This past weekend I went into Ulaanbaatar to celebrate Thanksgiving. The Peace Corps staff members made turkey, and everyone brought food to share. It was a lot of fun! I thought you might be interested to know what I bought in this land of plenty (a quarter of the population of Mongolia lives in the capital, so it really is a pretty sizable city) after having been living the small-town life for three months.
Things Meghan bought in UB:
A weird-shaped eggplant
A ger-shaped keychain
A camel-shaped magnet
A tin of sardines for my cat
A bright orange cat carrier
A copy of Harry Potter translated into Mongolian
A book of English idioms with Mongolian explanations
A hat with little fur pompoms on it
Lots of delicious restaurant food (including Indian, pizza, and Japanese), fancy cocktails, and a latte from a cafe every day I was there!
I also got to see the Peace Corps office, get hopelessly lost with friends, and spend a whole day trying and failing to buy an Internet modem. All in all, it was a great trip to the big city - but I'm definitely glad I live in my cozy small town!
Monday, November 21, 2011
I promised to write about how my Halloween party went. I know, I know, it's almost Thanksgiving. But after Halloween there was the end of the semester, followed by a school break (which for me means an internet break). So better late than never, right?
The weeks leading up to Halloween were filled with, for me, Halloween-themed lesson plans, making decorations, stocking up on candy, planning games for the party, and supervising dance and skit rehearsals. The party was on Halloween itself, and was supposed to start at 6 o'clock. Of course, since we are in Mongolia, it actually started at 7:30. (The bigger the event, the greater the time discrepancy, in my experience.) The students' party was first, followed by the teachers' party.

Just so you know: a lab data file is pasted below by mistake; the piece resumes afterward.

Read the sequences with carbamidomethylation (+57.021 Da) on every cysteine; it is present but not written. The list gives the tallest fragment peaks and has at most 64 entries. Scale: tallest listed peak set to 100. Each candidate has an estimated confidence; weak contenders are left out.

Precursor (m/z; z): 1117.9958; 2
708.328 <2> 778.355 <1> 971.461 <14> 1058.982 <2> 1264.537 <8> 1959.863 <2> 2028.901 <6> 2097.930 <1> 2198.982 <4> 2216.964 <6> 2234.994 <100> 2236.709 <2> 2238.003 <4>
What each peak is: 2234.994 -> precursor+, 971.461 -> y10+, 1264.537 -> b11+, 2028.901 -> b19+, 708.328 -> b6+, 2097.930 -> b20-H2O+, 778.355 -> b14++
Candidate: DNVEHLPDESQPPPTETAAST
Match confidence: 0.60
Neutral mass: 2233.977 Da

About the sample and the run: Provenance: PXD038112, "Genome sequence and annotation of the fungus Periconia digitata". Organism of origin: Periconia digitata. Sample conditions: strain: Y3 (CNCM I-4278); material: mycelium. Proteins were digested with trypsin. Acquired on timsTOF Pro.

As the students filed into the gym, my club members were stationed in the Hallway to jump out from behind doors and yell "Boo!" I, in my zombie get-up, got to join in on the scaring. We blasted really loud haunted house sounds from the speakers, and turned off all the lights. After the students stumbled into the gym, our announcers (two of my club students) explained the evenings program and introduced the performances.
First up were the dancers, who did an amazing "ghost dance" in black capes to a techno remix of the theme from Halloween. Then came the skit, which suffered from some technical difficulties. The students were a little bummed, because of the problems with the microphone and a few forgotten lines, but I think they did fine. Both groups performed at the second party (for teachers) as well, and those went off without a hitch.
The performances were followed by games. We saw which class could wrap a friend into a mummy with toilet paper the fastest, which class could win a silly spider relay race, and awarded prizes for best costume, fake pumpkin, and scary poster. Also, there was a scary story contest. I learned from the winning story that a surefire way to get rid of a ghost is to urinate. (No joke.) This was a story "from real life." (And very well written too!) Other highlights included a girl dressed as some sort of blood-covered sheep (winner!), Jack-o-Lanterns made out of peeled turnips, and a poster decorated with real human hair.
After much candy had been given away, the teachers came in (the club students really enjoyed hiding in the hallway and scaring the principal!) and we did the whole thing over again. This time we gave wine for prizes along with candy and danced in an awkward circle. (I've heard this is a feature at teachers parties, which I hope is true. It was hilarious.) My coworkers seemed to have a good time and I didn't get home until after midnight!
|My Club Students|
It was as good a Halloween as could be had anywhere, and I couldn't stop smiling all night. I think everyone had fun and learned a little something about American culture. Now I'll just have to figure out how to top it next year.